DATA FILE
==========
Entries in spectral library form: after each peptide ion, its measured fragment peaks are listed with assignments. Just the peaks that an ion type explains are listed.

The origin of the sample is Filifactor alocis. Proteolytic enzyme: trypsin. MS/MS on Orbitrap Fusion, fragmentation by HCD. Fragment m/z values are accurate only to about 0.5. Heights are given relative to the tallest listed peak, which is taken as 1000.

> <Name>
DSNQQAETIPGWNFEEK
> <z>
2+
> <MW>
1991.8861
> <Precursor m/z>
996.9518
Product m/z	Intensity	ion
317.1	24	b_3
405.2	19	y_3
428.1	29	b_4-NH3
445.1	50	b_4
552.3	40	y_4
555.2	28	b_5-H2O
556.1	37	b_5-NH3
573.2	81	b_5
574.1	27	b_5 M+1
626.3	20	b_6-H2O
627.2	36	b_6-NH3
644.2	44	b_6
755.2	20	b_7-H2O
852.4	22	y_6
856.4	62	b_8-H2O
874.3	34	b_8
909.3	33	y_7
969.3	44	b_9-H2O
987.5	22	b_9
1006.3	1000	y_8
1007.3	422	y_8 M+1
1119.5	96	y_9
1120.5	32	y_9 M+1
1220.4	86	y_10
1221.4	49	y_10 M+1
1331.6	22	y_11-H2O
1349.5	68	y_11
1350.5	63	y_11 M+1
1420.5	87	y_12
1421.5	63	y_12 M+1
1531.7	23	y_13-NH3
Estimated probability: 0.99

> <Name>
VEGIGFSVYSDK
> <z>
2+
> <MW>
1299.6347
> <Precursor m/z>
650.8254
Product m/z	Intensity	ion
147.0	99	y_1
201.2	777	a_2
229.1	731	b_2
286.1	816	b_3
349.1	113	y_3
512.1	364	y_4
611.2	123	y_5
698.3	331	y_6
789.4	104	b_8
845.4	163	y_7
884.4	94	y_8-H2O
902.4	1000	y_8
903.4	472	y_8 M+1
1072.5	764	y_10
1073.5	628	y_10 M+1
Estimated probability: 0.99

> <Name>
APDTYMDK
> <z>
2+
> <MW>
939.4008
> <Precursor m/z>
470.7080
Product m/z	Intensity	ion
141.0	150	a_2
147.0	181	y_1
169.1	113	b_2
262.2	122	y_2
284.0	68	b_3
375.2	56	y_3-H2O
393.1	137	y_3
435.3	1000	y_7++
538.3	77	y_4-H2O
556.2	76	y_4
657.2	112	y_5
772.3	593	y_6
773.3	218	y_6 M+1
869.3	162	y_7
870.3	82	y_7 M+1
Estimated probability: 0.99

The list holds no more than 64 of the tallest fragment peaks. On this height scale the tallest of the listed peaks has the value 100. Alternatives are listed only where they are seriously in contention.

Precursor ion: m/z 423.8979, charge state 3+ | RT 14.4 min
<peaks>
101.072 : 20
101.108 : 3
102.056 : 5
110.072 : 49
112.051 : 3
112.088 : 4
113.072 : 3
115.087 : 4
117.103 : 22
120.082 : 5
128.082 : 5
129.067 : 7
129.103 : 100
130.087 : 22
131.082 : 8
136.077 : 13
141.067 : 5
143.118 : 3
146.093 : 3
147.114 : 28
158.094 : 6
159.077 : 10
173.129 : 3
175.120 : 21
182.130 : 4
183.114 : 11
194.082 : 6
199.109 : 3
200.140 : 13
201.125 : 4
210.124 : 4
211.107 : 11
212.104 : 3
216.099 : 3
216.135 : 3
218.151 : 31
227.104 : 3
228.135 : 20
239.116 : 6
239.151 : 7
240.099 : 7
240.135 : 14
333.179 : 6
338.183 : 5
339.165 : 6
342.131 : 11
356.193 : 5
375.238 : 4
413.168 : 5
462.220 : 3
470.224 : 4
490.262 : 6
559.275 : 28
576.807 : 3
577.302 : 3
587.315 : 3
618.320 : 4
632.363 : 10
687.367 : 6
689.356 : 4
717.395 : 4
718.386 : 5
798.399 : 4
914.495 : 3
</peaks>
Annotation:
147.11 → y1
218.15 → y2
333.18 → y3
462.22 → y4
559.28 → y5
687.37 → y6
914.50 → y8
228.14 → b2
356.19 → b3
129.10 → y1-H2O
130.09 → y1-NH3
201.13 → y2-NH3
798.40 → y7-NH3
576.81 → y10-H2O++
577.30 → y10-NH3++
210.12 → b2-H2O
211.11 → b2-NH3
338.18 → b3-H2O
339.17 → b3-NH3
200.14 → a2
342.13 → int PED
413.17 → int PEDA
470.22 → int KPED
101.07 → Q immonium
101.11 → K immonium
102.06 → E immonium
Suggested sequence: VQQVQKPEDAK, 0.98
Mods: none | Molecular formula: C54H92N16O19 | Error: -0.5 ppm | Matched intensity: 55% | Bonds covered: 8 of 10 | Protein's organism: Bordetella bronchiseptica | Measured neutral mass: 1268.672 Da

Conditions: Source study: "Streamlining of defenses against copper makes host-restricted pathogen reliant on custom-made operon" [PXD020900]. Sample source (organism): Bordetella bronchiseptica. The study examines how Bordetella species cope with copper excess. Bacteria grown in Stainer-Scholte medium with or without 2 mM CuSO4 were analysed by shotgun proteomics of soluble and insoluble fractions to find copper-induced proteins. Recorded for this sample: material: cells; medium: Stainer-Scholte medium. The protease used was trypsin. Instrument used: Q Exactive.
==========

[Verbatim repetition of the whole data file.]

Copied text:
Entries in spectral library form: after each peptide ion, its measured fragment peaks are listed with assignments. Just the peaks that an ion type explains are listed.

The origin of the sample is Filifactor alocis. Proteolytic enzyme: trypsin. MS/MS on Orbitrap Fusion, fragmentation by HCD. Fragment m/z values are accurate only to about 0.5. Heights are given relative to the tallest listed peak, which is taken as 1000.

> <Name>
DSNQQAETIPGWNFEEK
> <z>
2+
> <MW>
1991.8861
> <Precursor m/z>
996.9518
Product m/z	Intensity	ion
317.1	24	b_3
405.2	19	y_3
428.1	29	b_4-NH3
445.1	50	b_4
552.3	40	y_4
555.2	28	b_5-H2O
556.1	37	b_5-NH3
573.2	81	b_5
574.1	27	b_5 M+1
626.3	20	b_6-H2O
627.2	36	b_6-NH3
644.2	44	b_6
755.2	20	b_7-H2O
852.4	22	y_6
856.4	62	b_8-H2O
874.3	34	b_8
909.3	33	y_7
969.3	44	b_9-H2O
987.5	22	b_9
1006.3	1000	y_8
1007.3	422	y_8 M+1
1119.5	96	y_9
1120.5	32	y_9 M+1
1220.4	86	y_10
1221.4	49	y_10 M+1
1331.6	22	y_11-H2O
1349.5	68	y_11
1350.5	63	y_11 M+1
1420.5	87	y_12
1421.5	63	y_12 M+1
1531.7	23	y_13-NH3
Estimated probability: 0.99

> <Name>
VEGIGFSVYSDK
> <z>
2+
> <MW>
1299.6347
> <Precursor m/z>
650.8254
Product m/z	Intensity	ion
147.0	99	y_1
201.2	777	a_2
229.1	731	b_2
286.1	816	b_3
349.1	113	y_3
512.1	364	y_4
611.2	123	y_5
698.3	331	y_6
789.4	104	b_8
845.4	163	y_7
884.4	94	y_8-H2O
902.4	1000	y_8
903.4	472	y_8 M+1
1072.5	764	y_10
1073.5	628	y_10 M+1
Estimated probability: 0.99

> <Name>
APDTYMDK
> <z>
2+
> <MW>
939.4008
> <Precursor m/z>
470.7080
Product m/z	Intensity	ion
141.0	150	a_2
147.0	181	y_1
169.1	113	b_2
262.2	122	y_2
284.0	68	b_3
375.2	56	y_3-H2O
393.1	137	y_3
435.3	1000	y_7++
538.3	77	y_4-H2O
556.2	76	y_4
657.2	112	y_5
772.3	593	y_6
773.3	218	y_6 M+1
869.3	162	y_7
870.3	82	y_7 M+1
Estimated probability: 0.99

The list holds no more than 64 of the tallest fragment peaks. On this height scale the tallest of the listed peaks has the value 100. Alternatives are listed only where they are seriously in contention.

Precursor ion: m/z 423.8979, charge state 3+ | RT 14.4 min
<peaks>
101.072 : 20
101.108 : 3
102.056 : 5
110.072 : 49
112.051 : 3
112.088 : 4
113.072 : 3
115.087 : 4
117.103 : 22
120.082 : 5
128.082 : 5
129.067 : 7
129.103 : 100
130.087 : 22
131.082 : 8
136.077 : 13
141.067 : 5
143.118 : 3
146.093 : 3
147.114 : 28
158.094 : 6
159.077 : 10
173.129 : 3
175.120 : 21
182.130 : 4
183.114 : 11
194.082 : 6
199.109 : 3
200.140 : 13
201.125 : 4
210.124 : 4
211.107 : 11
212.104 : 3
216.099 : 3
216.135 : 3
218.151 : 31
227.104 : 3
228.135 : 20
239.116 : 6
239.151 : 7
240.099 : 7
240.135 : 14
333.179 : 6
338.183 : 5
339.165 : 6
342.131 : 11
356.193 : 5
375.238 : 4
413.168 : 5
462.220 : 3
470.224 : 4
490.262 : 6
559.275 : 28
576.807 : 3
577.302 : 3
587.315 : 3
618.320 : 4
632.363 : 10
687.367 : 6
689.356 : 4
717.395 : 4
718.386 : 5
798.399 : 4
914.495 : 3
</peaks>
Annotation:
147.11 → y1
218.15 → y2
333.18 → y3
462.22 → y4
559.28 → y5
687.37 → y6
914.50 → y8
228.14 → b2
356.19 → b3
129.10 → y1-H2O
130.09 → y1-NH3
201.13 → y2-NH3
798.40 → y7-NH3
576.81 → y10-H2O++
577.30 → y10-NH3++
210.12 → b2-H2O
211.11 → b2-NH3
338.18 → b3-H2O
339.17 → b3-NH3
200.14 → a2
342.13 → int PED
413.17 → int PEDA
470.22 → int KPED
101.07 → Q immonium
101.11 → K immonium
102.06 → E immonium
Suggested sequence: VQQVQKPEDAK, 0.98
Mods: none | Molecular formula: C54H92N16O19 | Error: -0.5 ppm | Matched intensity: 55% | Bonds covered: 8 of 10 | Protein's organism: Bordetella bronchiseptica | Measured neutral mass: 1268.672 Da

Conditions: Source study: "Streamlining of defenses against copper makes host-restricted pathogen reliant on custom-made operon" [PXD020900]. Sample source (organism): Bordetella bronchiseptica. The study examines how Bordetella species cope with copper excess. Bacteria grown in Stainer-Scholte medium with or without 2 mM CuSO4 were analysed by shotgun proteomics of soluble and insoluble fractions to find copper-induced proteins. Recorded for this sample: material: cells; medium: Stainer-Scholte medium. The protease used was trypsin. Instrument used: Q Exactive.